One of the major fundamental questions in physics concerns the presence or absence of free will in the universe, or in any physical system, or subset, within it.
Physics is based on the idea that nature is mechanistic, which means that it works like a machine. A machine is just a system, and therefore, by definition, it is a collection of elements, each of them with a specific, possibly different function, all working together to achieve a specific purpose, general to the whole machine.
For example, a musical ensemble is a system of people, each playing a different musical score, and all controlled by a director, such that, as a whole, the group can correctly execute a specific melody. In physics we study the systems found in nature by constructing a model that represents them as realistically as desired.
Let’s now consider the whole universe as a system: according to the best of our knowledge, material particles can never be measured closer to each other than the Planck length (the number 16 preceded by 34 zeroes and a decimal point, or trillionths of trillionths of trillionths of one meter), suggesting that, for matter, states are discrete.
Even if energy does not seem to suffer from a similar Planck length limitation, we know from quantum mechanics that energy is transferred between physical bodies in discrete amounts, known as quanta. Hence, either Planck length or energy quanta can be considered as the relative sizes of the “pixels” composing the universe. However, this description seems incomplete.
If we take a continuous function, like a straight line – y = a * x + b – where a and b are fixed parameters and x can assume arbitrary values, we know that for arbitrarily, infinitesimally close values of x, we will still be able to compute the respective values of y without confusion. The trajectory of an apple falling from a tree can be modelled by a continuous straight line that approximates an otherwise fractal curve.
Fractals curves are recursive functions that require an initial state. Fractal curves require a continuous world to evolve, especially if we know that the initial condition must be an irrational number. From this, we can deduce that the behaviour of physical objects seem to be ultimately dictated by continuous functions somehow perceived by humans through a grid of these “pixels”. It is self-evident that we always need to divide such things into discrete sections, anyway.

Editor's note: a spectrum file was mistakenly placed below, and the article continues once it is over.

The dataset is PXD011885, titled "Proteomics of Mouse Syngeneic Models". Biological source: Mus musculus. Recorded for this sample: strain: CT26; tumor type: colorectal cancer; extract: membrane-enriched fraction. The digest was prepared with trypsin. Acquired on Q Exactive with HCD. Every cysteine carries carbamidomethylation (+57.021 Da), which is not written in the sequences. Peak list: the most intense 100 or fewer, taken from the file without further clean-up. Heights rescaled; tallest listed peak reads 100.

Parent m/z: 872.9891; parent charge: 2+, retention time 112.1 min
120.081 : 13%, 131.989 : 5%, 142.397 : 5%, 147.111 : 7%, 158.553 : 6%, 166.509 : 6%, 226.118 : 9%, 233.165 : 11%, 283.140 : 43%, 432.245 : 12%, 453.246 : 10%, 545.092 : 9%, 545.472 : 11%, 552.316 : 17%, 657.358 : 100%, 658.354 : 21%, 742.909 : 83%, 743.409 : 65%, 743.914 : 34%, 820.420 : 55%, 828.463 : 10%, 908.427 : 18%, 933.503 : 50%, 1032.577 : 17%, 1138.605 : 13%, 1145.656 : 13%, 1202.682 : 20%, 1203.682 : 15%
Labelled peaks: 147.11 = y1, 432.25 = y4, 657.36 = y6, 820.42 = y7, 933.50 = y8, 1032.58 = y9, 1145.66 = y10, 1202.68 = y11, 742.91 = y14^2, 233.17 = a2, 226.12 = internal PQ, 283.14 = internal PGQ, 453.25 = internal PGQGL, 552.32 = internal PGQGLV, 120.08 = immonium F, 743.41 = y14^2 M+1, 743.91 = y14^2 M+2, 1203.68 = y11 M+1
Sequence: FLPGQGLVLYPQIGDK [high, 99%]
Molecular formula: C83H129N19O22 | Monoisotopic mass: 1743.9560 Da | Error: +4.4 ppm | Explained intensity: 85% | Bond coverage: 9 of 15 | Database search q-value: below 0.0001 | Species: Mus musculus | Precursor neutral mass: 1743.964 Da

If we believe in the Big Bang Theory – and the universe’s continuous expansion is a strong indication that such theory must be correct – the initial state of the universe was a single point (known as a singularity) that then expanded to the cosmos we know and perceive today, which, of course, includes us.
If so, there is a causal relationship between the Big Bang and us. In other words, free will is not allowed, and all of our actions are just a mere consequence of that first event. Such a view is known as “determinism”, or “super-determinism” (if one finds it productive to reinvent the wheel).
If we believe the initial state of the universe to be quantified by a rational number, we are inferring that it is periodic, non-chaotic and globally predictable in nature. But if the initial state is rather quantified by an irrational number, we are instead inferring that the universe is aperiodic, chaotic and therefore only locally predictable in nature.
Today, we know that the universe is chaotic.
From such a view, one can be tempted to interject that if free will does not exist, why do we punish criminals? It is not their fault, after all. A counter-argument to that is that punishment is the natural response to crime, such that global equilibrium can be sustained, and therefore punishment is just as unavoidable as the commission of wrongdoing.
Because the cosmos is clearly chaotic, we can observe time-reversibility only locally, rather than globally. This in turn means that free will is an inevitable illusion for us humans, due to our subjective perception of the universe, rather than its innermost nature.
Alfredo Metere is a senior research scientist at the International Computer Science Institute, and the University of California, Berkeley, US. His research is focused in theoretical and computational physics, artificial intelligence, cyber-security and computer science.
Read science facts, not fiction...
There’s never been a more important time to explain the facts, cherish evidence-based knowledge and to showcase the latest scientific, technological and engineering breakthroughs. Cosmos is published by The Royal Institution of Australia, a charity dedicated to connecting people with the world of science. Financial contributions, however big or small, help us provide access to trusted science information at a time when the world needs it most. Please support us by making a donation or purchasing a subscription today.